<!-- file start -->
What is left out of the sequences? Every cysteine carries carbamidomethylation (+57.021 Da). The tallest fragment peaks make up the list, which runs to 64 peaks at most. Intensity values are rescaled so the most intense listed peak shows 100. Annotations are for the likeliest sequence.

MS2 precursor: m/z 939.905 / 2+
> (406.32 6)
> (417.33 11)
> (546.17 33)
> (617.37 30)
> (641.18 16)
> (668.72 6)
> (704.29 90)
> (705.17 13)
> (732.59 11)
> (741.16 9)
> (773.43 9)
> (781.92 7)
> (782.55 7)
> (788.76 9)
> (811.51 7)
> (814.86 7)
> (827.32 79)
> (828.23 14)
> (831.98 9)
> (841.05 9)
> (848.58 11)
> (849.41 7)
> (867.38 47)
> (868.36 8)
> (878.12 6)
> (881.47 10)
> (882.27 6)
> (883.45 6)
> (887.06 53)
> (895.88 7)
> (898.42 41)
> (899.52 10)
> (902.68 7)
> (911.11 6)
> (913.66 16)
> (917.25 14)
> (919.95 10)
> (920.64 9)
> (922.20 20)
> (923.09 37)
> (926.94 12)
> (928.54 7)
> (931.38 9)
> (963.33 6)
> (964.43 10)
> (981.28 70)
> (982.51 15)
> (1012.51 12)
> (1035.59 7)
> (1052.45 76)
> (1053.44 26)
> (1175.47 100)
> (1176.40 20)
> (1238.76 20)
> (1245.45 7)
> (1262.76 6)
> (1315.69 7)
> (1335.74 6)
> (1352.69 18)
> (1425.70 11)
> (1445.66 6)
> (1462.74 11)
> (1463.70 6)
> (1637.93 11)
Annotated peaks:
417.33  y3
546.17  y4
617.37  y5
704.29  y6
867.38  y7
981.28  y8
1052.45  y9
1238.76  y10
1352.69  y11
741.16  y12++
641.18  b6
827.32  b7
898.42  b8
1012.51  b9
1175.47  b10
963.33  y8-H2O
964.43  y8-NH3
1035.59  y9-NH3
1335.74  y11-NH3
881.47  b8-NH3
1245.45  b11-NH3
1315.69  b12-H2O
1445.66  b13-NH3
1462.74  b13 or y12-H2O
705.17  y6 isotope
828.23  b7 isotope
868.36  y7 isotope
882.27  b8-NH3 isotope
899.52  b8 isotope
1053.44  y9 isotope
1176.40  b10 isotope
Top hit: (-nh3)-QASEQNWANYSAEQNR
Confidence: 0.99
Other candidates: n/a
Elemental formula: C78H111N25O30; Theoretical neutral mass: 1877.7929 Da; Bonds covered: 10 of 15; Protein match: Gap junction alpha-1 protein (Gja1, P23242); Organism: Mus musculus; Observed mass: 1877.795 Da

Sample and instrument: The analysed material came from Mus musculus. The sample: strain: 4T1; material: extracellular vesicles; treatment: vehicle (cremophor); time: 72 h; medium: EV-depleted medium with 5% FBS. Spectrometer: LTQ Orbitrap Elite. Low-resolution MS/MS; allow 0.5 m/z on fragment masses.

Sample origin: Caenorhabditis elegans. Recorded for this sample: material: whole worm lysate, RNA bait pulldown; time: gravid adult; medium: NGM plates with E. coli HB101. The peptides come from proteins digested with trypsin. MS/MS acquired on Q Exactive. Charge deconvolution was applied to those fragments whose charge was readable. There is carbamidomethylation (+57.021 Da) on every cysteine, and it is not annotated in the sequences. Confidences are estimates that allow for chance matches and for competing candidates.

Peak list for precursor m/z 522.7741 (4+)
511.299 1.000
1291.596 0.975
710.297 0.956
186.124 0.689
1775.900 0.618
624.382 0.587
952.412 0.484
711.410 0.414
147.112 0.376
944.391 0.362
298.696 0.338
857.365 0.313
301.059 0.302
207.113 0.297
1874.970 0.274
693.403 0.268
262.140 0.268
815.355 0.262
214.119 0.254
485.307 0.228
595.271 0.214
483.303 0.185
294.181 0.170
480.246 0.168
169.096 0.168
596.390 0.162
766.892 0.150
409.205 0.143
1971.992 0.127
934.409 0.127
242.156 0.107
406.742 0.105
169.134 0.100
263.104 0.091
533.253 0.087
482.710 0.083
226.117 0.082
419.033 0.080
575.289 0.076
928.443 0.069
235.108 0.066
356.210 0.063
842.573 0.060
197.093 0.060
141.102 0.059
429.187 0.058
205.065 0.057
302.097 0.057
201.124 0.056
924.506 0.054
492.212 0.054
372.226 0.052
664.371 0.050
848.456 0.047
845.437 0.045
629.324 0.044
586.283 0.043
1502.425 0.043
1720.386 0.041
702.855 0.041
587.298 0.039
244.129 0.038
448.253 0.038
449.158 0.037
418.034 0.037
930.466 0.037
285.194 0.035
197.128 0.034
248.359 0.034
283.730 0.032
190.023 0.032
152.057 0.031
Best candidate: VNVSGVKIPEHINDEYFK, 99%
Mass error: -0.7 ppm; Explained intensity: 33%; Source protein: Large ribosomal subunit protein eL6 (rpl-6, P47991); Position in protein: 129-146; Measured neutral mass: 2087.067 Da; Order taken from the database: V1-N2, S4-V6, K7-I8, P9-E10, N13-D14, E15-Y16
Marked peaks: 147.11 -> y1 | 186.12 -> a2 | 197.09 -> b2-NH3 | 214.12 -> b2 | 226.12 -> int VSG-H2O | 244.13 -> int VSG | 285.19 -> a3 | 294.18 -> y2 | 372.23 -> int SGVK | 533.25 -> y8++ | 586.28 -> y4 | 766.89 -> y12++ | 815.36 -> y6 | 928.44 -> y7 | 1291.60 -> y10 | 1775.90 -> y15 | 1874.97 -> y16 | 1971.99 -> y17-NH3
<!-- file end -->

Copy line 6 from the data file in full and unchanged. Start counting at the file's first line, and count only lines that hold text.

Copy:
> (617.37 30)